In a surprise announcement, Senate Democrats unveiled a reconciliation bill, the Inflation Reduction Act of 2022, which could help reduce heat-trapping emissions by roughly 40% by 2030, a significant step toward our climate goals. As part of the climate-focused changes, this bill includes significant changes to the electric vehicle (EV) tax credit. If passed, it could help accelerate the transition from gasoline to electricity with $7,500 for qualifying new EVs and a $4,000 credit for used EVs.
Electric vehicles are key to reducing global warming emissions
Why is this tax credit a big deal? Because transportation is the largest source of global warming emissions in the US and passenger cars, trucks, and SUVs produce the majority of transportation emissions. Limiting climate change will require the rapid reduction in these emissions from the vehicles we drive. Making EVs more affordable and even cheaper than gasoline options will make it easier for car buyers to make the switch. And since EVs on average cut global warming emissions roughly in half, this switch to electric cars, trucks, and SUVs can put us on the path to meeting US climate goals.
What’s new in this version of the EV tax credit?
A lot. While the maximum credit of $7,500 for new EVs is the same, many of the details have changed. Here are the key changes we know about so far:
- The existing credit was capped and phased out after a manufacturer had sold 200,000 EVs in the US, which had the effect of penalizing carmakers that had moved the quickest in offering EVs. The new credit is not capped by automaker and is available through 2032. This means that this new credit will be available to buyers of qualifying Tesla and General Motors vehicles, manufacturers who currently are ineligible.
- While all manufacturers are now eligible, not all vehicles will be. Cars with a manufacturer’s suggested retail price (MSRP) over $55,000 and vans, pickups, and SUV with a MSRP over $80,000 are not eligible for the tax credit. This means most EV models can get the credit , while excluding high-price luxury vehicles for which the tax credit is much less likely to influence the purchase decision.
- Requirements for qualifying for the credit have also changed, with vehicles complying with either critical mineral or battery component requirements eligible for $3,750 each or $7,500 if a vehicle meets both. In order to qualify, an increasing fraction of the materials and components need to be from North America (or from a free trade agreement country in the case of critical minerals).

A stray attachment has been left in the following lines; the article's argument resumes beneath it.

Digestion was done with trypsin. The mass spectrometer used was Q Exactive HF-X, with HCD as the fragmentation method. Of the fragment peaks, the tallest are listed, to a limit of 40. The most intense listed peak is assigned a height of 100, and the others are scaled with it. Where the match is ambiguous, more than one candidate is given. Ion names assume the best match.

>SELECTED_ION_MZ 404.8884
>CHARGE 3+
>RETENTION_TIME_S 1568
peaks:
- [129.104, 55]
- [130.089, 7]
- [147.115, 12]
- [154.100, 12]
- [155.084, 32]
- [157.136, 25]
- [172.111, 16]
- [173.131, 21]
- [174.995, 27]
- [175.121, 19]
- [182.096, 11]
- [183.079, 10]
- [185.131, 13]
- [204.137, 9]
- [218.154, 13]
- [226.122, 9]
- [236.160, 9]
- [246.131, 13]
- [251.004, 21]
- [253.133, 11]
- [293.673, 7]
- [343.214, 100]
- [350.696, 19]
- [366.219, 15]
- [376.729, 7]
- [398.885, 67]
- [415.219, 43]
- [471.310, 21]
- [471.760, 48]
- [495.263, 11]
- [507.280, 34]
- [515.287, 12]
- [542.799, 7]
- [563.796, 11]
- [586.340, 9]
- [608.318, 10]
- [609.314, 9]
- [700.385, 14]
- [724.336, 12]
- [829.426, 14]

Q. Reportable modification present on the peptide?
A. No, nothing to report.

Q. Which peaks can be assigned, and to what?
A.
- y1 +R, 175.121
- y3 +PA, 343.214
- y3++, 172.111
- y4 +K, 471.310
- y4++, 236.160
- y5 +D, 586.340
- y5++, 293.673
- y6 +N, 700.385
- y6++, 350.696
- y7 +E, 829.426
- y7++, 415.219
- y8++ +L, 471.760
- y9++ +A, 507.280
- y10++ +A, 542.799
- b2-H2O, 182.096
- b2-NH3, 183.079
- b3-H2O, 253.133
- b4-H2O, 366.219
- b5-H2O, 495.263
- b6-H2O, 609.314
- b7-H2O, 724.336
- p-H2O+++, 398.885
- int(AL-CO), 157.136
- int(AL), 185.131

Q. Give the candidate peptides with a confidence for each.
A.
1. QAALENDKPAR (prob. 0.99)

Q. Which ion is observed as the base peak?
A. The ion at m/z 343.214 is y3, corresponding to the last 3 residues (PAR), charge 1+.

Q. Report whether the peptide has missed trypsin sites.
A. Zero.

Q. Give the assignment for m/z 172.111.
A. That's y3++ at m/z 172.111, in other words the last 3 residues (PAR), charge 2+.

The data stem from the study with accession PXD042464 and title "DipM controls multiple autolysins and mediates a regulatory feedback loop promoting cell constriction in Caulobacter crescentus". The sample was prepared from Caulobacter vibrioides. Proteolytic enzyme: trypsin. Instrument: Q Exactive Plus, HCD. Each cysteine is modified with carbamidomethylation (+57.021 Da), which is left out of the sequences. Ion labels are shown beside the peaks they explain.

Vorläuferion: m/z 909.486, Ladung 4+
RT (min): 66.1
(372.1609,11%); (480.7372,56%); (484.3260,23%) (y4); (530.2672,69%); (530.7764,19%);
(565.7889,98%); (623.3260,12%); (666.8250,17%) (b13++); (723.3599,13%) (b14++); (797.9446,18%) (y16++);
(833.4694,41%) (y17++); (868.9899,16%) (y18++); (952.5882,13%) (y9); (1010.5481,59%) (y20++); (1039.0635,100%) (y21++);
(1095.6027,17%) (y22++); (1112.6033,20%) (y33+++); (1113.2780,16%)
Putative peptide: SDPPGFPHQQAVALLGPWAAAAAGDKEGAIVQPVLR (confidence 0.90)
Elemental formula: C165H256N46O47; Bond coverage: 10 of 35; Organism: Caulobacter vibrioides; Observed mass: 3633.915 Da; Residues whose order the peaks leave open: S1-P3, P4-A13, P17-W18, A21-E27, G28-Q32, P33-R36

- There is now an income cap on the tax credit. Joint filers need to have an adjusted gross income of less than $300,000 to be eligible to take the credit on their tax return ($150,000 for single filers).
- The credit is now assignable to a car dealer so that buyers can use the credit as part of their down payment or as cash back from the dealer. This could function like a “point-of-sale” rebate and would make it easier for many EV buyers as the tax credit will reduce the upfront cost of the EV. That’s different than the current EV tax credit that requires buyers to wait until filing their taxes in the following calendar year to receive the value of the EV credit. This assignment of the credit is also a potential solution for car buyers that have less than $7,500 tax liabilities as the EV credit can reduce one’s tax liability but is not refundable.
- Finally, this credit is no longer a “plug-in electric vehicle” tax credit. The credit is now a “clean vehicle” credit and includes hydrogen fuel cell electric vehicles (these vehicles were formerly included in another section of the tax code).
For the first time, a used clean vehicle tax credit
In addition to the revamped clean vehicle tax credit for new car purchases, the reconciliation bill also includes a credit for used clean vehicles, which is important to make sure lower-income drivers can still make the switch away from gasoline. Buyers of used EVs can get $4,000 or 30% of the sales price, whichever is lesser. There are also price and income caps tied to this credit. Many more vehicles are purchased used than new, so this provision could greatly increase access to clean vehicles.
Why an EV credit now?
It is clear we need to accelerate the transition to EVs over the next decade. Having smart policies in place will send the right signal to both buyers and automakers that EVs are the best choice. This tax credit isn’t the only policy needed; emissions regulations and policies that reduce the need for driving are also vital. However, this bill is a step in the right direction and will help reduce global warming emissions so that we can avoid the worst impacts of climate change.